How One Dumb Woman Got On HRT In 2010
12:41 PM EDT on June 6, 2023
This is the start of Histories Of Transition, a new series spotlighting the experiences of trans people as they've worked to exist within structures that don't want them to.
When my first doctor in 2010 put me on a hormone replacement therapy regimen—estrogen and a testosterone-blocker—he told me, verbatim, "We don't actually know what these will do to you. You could die."
He was wrong. HRT, as we like to call it, is astoundingly safe. I've been downing the stuff 13 years now, and I've never had any health problems related to it, not one, and neither have the countless trans people I've met since. But this doctor said it authoritatively, and I believed him. This was a (supposed) trans health expert in NYC—a guy who, I believed, Knew How to Do Things Properly.
I came to this man because he was recommended to me by the main city LGBT health clinic, which couldn't give me services itself because I had health insurance. That health insurance had just switched over to cover hormones; I was going to grad school and their ban on “gender identity disorder” coverage had been partially struck, just as I'd finally, doggedly decided I had to get on estrogen. World's greatest serendipity, eh?
My school's doctors, however, didn't know anything about trans care and I guess they didn't want to learn. HRT regimens aren't complicated, but I think they were scared of it. I sat in an administrative office while we called that LGBT health clinic together. I was 23 years old and sitting on speakerphone with this middle-aged guy who ran the school's benefits. The clinic worker told us to go see this one doctor downtown. They said he was a trans health expert.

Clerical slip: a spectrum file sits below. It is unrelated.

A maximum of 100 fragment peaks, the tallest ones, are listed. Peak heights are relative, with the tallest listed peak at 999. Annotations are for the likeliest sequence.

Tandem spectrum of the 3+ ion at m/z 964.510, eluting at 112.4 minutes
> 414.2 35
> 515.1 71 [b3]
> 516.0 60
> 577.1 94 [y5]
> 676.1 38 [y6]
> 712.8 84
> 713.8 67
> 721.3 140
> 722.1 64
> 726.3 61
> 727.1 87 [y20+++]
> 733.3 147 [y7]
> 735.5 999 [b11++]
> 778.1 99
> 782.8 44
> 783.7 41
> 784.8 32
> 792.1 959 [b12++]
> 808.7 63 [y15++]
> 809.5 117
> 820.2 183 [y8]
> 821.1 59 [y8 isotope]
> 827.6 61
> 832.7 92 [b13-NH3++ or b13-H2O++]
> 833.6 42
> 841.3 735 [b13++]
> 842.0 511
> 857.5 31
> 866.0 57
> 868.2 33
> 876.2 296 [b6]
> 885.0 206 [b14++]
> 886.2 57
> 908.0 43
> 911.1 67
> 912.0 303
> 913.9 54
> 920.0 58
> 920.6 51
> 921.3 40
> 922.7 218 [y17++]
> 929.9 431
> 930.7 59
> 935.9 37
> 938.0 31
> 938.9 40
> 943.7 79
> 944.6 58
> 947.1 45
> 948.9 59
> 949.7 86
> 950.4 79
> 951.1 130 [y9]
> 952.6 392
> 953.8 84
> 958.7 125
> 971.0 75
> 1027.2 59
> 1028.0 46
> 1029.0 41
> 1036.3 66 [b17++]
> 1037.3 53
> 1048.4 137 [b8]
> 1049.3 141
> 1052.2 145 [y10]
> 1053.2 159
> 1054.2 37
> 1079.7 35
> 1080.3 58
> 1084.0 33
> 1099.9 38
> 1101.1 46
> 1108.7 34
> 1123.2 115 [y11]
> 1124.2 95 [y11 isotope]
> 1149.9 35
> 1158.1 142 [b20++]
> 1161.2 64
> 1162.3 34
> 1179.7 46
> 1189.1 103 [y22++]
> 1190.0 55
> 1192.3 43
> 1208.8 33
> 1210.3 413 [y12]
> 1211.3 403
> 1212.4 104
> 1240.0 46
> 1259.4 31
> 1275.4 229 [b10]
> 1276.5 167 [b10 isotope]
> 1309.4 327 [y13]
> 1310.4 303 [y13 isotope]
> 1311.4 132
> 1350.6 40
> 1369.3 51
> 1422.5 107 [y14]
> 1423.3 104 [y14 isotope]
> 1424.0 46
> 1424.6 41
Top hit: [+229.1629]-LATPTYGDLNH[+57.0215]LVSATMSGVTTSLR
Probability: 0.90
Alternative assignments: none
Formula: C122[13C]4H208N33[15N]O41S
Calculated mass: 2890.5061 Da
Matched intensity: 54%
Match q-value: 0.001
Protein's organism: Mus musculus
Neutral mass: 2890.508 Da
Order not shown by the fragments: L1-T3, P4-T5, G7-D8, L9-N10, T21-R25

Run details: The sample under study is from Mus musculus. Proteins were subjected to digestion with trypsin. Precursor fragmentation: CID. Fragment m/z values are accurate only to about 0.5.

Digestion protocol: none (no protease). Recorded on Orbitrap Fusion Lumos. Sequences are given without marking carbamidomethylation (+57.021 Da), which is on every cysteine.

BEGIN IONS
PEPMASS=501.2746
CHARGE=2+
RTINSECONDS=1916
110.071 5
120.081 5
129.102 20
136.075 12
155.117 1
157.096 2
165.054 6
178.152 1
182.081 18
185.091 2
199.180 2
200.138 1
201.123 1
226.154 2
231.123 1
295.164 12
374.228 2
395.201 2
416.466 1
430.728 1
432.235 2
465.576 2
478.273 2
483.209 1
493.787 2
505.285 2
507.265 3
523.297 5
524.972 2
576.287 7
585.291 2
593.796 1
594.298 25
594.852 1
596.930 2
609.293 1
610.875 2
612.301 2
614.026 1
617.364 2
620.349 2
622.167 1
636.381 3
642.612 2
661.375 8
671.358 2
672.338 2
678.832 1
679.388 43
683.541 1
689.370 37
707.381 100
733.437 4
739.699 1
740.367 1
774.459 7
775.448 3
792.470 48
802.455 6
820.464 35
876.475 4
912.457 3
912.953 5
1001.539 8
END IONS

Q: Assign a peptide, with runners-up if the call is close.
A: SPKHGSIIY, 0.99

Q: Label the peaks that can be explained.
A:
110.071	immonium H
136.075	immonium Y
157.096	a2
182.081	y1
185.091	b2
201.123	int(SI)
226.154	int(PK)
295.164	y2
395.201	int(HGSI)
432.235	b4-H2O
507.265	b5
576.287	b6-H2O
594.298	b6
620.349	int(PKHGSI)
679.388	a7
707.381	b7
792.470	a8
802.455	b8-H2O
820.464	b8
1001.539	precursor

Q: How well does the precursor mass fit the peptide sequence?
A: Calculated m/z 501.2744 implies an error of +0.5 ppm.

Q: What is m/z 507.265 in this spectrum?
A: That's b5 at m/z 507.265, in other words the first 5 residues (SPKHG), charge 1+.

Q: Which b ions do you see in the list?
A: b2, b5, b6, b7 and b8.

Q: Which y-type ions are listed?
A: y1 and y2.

I didn't do any research about this doctor. At that point I don't think I really cared. I'd been hemming and hawing about HRT since I was 19, and at that point, I think I was willing to trudge down whatever corridors had a dim arrow reading ESTROGEN THAT WAY until I had a pill bottle in my hand. I was flabbergasted that my insurance was going to cover it at all. I mostly just felt lucky.
The doctor's office was in Tribeca. He had a tiny waiting room with a TV showing clips of then-Attorney General Andrew Cuomo talking to the press about his run for governor. The doctor shook my hand when I stepped into his office, which he would do without fail at every appointment. He was young and square-jawed and extremely good-looking. I think he was in his 30s. I sat down in his wood-paneled office and nodded solemnly as he told me I might die. It's strange to think of how blasé that moment felt.